A personal anecdote: Early in the summer of 2018, I had a discussion about race with a young woman, who happened to be black. It was a spirited discussion, but one where our different opinions were discussed with civility, candor, zeal, and respect. I can’t say that about many discussions I have had with liberals, but this was a good one.

One main part of our discussion was the extent of the racism that was real in white people, particularly those on the center-right. I suggested the racism always proclaimed by the left was simply not true. She didn’t agree. Yet she listened and continued the discussion.

I gave her my own challenge, that she could now walk through a new door, putting away fears of racial discrimination, and simply live her life as she chose. She could now walk through the door with the capacity to achieve anything she tried. Discrimination could no longer hold her, or her family and friends back.

That clearly startled her.

I also mentioned I thought that Trump would receive close to 20 percent of the African-American vote in 2020, if not more. Which she promptly said couldn’t be true. She was convinced that would never happen. She gave me a book to read, I gave her one, and we parted as friends. We don’t live in the same area, I have not seen her since, but when I see her again, we will remain respect-filled adversaries, although she might change her mind someday.

Growing Black Support

As the months have gone by, we have watched black confidence in Trump become more positive for multiple reasons.

One: The economy has been doing extraordinarily well. Coincidentally, unemployment numbers are at historic lows. The lowest unemployment number of blacks and Hispanics is now a signature of this economic recovery. It has been for the better part of a year.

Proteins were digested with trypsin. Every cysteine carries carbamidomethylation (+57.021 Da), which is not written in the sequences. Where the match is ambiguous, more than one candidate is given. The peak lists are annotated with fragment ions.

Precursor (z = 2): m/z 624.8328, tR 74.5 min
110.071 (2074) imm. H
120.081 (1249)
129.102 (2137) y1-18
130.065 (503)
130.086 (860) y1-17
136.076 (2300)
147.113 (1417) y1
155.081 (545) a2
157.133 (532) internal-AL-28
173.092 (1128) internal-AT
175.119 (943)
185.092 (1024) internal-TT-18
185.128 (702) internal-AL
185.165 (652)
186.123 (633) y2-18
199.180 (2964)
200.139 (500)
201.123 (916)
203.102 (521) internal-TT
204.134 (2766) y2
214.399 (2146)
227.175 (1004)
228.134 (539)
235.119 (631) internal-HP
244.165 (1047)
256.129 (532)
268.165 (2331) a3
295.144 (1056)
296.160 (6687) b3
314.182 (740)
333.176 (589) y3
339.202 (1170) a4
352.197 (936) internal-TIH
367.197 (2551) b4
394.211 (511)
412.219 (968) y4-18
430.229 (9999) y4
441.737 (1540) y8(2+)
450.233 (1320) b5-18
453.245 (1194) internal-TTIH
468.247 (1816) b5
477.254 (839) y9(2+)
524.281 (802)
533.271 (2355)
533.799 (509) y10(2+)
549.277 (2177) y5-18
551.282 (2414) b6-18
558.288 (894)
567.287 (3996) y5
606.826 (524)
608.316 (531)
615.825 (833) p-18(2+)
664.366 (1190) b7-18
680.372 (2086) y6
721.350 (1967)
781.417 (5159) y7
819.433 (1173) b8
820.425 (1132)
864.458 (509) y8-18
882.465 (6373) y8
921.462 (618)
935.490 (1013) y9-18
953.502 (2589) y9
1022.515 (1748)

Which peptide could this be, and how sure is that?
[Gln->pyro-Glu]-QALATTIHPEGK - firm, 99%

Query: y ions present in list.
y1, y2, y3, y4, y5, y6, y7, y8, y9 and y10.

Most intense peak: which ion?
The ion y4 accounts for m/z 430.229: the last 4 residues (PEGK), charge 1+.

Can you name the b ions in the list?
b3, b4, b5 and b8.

Let me suggest that even though our wonderful mainstream media has virtually blacked out reporting this fact, it has become known by the people it has affected. Trump’s pronouncements, and his tweets, did their work. Most people know the economy is doing well, and it’s a shared boon for all Americans.

Two: The Kanye West effect. West has had a long friendship with Donald Trump. They had a surprise visit during the transitional time period. He and his wife Kim Kardashian West have both visited him this past year, lobbying for prison reform. And then he came to that openly public Oval Office meeting back in October. West’s friendship with Trump was seen by all races across America.

Last, but not least is the phenomenon of young, outspoken, extremely smart, black conservatives, including the talented Candace Owens. The Young Black Leadership Summit in October this year was a major success.